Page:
Kirkus Reviews QR Code


by Roberto Calasso & translated by

Pub Date: March 21st, 2001
ISBN: 0-375-41138-0
Publisher: Knopf

A wide-ranging scholar ponders the manifestations of ancient gods in modern literature.

Calasso (Ka, 1998, etc.) does not attempt to cover his topic comprehensively. He focuses instead on what he terms “absolute literature,” those “most audacious and demanding” works “that leave the ancient pattern of genres and prescribed patterns far behind . . . forever abandoned in a flight toward a knowledge grounded only in itself and expanding everywhere like a cloud, cloaking every shape, overstepping every boundary.” These literary epiphanies are to be found in works as various as Nabokov’s Lolita, the lyrics of the German poet Hölderlein, Nietzsche’s notebooks, and the essays of Mallarmé. The seven essays were originally delivered as a lecture series at Oxford University, and the effect is rather like eavesdropping on a seminar in progress: the aphorisms, connections, and fleeting allusions come thick and fast. A critic in the belles-lettres tradition, Calasso makes large statements with great authority but little substantiation, rather than engaging in sustained close reading or reconstructing literary history. Like Harold Bloom, he apparently regards individualism and innovation as the only criteria of literary value, so that every text is praised for its originality, with “suddenly,” “for the first time,” “an abrupt turning point,” and the like peppering every chapter. Within the limitations of the approach, however, he comes up with charming observations and remarkable flashes of insight, including a fascinating discussion of Isadore Ducasse’s bizarre 1869 collection of poems, Les Chants de Maldoror, “the first book written on the principle that anything and everything must be the object of sarcasm,” uncannily anticipating both postmodern fiction and slasher movies. In the two most powerful essays, “Mallarmé in Oxford” and “Meters Are the Cattle of the Gods,” magnificently detailed analyses of poetic form offer ample compensation for the sweeping pronouncements, and Calasso’s delight in the textures of language and imagery pervades the text.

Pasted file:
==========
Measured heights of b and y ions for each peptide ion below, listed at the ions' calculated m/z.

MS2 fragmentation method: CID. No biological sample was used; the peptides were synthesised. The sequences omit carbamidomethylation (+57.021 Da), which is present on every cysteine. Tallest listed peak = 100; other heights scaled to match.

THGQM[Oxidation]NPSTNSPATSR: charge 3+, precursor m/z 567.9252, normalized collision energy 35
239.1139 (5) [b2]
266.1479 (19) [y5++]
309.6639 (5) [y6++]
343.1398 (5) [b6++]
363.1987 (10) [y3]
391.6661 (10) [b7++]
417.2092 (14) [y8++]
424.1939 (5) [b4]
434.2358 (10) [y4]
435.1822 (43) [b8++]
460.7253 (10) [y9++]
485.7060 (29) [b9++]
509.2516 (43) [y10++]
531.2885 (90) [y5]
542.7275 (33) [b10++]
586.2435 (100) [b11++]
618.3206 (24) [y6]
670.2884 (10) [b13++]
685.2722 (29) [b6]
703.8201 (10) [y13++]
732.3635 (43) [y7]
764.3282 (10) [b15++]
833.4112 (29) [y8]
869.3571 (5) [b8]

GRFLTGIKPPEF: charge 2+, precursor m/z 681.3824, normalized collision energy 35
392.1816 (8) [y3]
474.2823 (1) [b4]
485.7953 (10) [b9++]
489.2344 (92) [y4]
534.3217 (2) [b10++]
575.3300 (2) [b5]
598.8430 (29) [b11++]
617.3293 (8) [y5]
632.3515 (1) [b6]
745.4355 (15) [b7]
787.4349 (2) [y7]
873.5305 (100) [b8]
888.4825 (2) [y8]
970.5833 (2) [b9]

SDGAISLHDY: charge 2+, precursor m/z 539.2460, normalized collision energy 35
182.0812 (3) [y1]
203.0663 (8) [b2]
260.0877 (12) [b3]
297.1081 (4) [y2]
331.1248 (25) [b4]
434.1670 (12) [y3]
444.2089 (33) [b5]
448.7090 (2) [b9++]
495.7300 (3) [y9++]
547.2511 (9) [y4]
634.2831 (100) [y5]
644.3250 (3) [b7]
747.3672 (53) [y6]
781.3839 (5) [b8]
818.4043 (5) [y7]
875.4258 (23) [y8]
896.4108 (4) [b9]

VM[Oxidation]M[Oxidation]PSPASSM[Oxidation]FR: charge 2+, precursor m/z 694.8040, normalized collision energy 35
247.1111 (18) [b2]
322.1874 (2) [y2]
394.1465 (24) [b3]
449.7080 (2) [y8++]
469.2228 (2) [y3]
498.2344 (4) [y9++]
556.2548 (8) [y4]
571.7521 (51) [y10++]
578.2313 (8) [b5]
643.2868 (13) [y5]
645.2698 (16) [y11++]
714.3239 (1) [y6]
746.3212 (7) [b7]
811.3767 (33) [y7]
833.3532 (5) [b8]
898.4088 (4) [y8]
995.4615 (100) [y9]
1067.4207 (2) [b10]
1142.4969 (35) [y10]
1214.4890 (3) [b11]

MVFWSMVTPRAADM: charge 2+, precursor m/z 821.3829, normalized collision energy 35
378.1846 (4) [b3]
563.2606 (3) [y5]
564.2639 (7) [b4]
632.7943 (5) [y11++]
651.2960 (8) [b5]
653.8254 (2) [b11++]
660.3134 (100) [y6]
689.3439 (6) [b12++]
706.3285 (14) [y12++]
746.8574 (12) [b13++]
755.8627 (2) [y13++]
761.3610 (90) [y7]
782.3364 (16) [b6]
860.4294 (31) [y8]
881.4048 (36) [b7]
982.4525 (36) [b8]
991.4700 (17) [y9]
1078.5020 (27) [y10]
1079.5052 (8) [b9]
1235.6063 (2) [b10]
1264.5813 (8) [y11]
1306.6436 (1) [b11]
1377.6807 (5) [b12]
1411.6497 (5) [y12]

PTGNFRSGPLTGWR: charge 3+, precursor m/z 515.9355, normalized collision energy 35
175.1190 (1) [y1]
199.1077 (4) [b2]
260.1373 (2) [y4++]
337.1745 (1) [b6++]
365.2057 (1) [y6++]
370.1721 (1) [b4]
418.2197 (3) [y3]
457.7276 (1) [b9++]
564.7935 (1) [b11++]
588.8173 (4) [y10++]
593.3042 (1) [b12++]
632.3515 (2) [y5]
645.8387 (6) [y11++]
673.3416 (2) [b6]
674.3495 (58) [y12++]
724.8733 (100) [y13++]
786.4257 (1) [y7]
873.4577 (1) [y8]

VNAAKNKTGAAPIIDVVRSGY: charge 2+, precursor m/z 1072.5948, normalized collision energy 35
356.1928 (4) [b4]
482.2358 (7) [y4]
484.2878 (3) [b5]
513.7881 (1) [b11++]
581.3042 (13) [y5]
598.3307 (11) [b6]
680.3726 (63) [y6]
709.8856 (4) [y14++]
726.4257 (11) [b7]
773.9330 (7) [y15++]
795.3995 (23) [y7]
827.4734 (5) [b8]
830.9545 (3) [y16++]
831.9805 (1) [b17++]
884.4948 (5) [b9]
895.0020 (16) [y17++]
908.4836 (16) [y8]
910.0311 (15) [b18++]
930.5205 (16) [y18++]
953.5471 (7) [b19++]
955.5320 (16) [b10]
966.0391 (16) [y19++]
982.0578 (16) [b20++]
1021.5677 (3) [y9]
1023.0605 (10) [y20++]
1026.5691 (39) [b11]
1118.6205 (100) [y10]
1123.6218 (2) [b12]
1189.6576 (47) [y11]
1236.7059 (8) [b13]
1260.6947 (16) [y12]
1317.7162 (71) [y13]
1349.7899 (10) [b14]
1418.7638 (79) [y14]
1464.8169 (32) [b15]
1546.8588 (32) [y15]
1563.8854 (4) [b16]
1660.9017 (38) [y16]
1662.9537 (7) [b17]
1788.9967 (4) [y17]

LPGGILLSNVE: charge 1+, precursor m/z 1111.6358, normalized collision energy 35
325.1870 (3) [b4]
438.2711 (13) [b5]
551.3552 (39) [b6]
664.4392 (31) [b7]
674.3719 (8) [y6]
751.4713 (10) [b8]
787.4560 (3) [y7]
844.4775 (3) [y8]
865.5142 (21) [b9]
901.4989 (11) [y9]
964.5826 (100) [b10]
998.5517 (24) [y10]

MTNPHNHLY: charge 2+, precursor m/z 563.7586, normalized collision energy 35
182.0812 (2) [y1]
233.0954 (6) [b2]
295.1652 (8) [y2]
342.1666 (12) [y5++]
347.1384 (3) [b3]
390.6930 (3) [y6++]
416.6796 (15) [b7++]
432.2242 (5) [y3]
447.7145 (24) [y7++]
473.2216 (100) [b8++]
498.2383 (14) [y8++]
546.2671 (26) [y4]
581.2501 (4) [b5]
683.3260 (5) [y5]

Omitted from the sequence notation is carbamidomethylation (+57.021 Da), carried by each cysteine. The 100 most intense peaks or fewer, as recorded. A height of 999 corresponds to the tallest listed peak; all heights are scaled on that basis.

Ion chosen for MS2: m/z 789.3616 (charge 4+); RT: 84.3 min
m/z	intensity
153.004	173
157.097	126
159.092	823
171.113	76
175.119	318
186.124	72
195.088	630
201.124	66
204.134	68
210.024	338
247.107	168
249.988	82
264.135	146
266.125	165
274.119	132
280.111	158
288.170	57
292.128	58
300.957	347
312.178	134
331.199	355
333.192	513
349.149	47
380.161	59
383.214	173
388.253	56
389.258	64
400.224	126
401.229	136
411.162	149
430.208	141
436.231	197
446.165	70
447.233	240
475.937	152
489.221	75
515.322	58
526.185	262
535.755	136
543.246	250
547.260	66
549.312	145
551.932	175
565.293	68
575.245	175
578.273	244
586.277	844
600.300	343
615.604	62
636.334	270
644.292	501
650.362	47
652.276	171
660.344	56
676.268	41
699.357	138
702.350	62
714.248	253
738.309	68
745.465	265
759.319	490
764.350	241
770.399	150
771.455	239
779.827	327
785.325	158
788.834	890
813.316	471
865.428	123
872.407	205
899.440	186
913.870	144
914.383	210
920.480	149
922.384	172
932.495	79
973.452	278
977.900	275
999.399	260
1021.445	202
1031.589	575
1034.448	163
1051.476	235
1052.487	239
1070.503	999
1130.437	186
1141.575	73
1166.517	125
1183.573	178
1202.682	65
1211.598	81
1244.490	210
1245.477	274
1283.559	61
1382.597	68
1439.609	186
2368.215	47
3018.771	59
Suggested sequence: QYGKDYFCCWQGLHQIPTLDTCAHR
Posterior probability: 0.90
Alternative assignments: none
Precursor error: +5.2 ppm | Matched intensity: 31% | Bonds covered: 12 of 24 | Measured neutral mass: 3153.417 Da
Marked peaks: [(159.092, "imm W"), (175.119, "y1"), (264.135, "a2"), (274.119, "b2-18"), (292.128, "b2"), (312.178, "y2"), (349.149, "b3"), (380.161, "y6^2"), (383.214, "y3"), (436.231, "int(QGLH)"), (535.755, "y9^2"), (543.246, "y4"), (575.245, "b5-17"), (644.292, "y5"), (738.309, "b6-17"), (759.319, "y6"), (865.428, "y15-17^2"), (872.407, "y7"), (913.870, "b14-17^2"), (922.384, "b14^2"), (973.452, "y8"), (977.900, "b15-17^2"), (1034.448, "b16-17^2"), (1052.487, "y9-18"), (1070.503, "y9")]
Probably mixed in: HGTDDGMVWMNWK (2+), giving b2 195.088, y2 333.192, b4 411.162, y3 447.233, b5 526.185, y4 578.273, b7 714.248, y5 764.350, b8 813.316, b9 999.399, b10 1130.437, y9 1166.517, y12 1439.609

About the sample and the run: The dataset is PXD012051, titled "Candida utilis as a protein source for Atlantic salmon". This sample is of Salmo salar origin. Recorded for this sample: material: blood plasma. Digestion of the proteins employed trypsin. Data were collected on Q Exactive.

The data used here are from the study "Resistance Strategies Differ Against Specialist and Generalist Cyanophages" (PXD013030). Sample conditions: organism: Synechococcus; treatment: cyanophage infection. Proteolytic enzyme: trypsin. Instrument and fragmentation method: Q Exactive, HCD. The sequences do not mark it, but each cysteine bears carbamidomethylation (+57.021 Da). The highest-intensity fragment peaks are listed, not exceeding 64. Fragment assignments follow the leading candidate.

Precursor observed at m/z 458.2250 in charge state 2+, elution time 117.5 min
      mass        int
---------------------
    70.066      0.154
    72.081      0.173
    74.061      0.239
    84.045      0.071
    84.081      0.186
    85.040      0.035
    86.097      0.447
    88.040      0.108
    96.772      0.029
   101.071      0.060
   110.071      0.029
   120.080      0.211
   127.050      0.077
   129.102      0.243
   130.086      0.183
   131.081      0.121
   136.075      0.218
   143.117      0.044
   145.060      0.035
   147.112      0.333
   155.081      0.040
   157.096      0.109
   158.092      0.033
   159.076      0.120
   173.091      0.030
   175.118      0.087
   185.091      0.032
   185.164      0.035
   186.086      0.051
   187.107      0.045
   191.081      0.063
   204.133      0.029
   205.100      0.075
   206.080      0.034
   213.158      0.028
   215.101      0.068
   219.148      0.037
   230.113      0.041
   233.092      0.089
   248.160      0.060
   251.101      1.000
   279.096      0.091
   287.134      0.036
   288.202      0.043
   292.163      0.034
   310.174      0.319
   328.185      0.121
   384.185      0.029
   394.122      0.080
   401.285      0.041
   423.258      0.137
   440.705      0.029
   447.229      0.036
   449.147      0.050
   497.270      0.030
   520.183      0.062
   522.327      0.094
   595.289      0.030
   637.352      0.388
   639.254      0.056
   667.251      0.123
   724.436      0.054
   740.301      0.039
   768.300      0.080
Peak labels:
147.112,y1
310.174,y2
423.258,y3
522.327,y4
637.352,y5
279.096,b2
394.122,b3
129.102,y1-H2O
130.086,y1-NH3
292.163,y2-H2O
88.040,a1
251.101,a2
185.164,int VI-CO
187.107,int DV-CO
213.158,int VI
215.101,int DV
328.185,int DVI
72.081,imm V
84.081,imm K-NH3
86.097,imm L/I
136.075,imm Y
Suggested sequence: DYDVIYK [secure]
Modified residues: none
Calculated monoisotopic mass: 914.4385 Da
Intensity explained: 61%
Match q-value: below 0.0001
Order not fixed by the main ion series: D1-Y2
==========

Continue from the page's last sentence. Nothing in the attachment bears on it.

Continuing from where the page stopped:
Not an essential critical resource, but one offering many pleasures.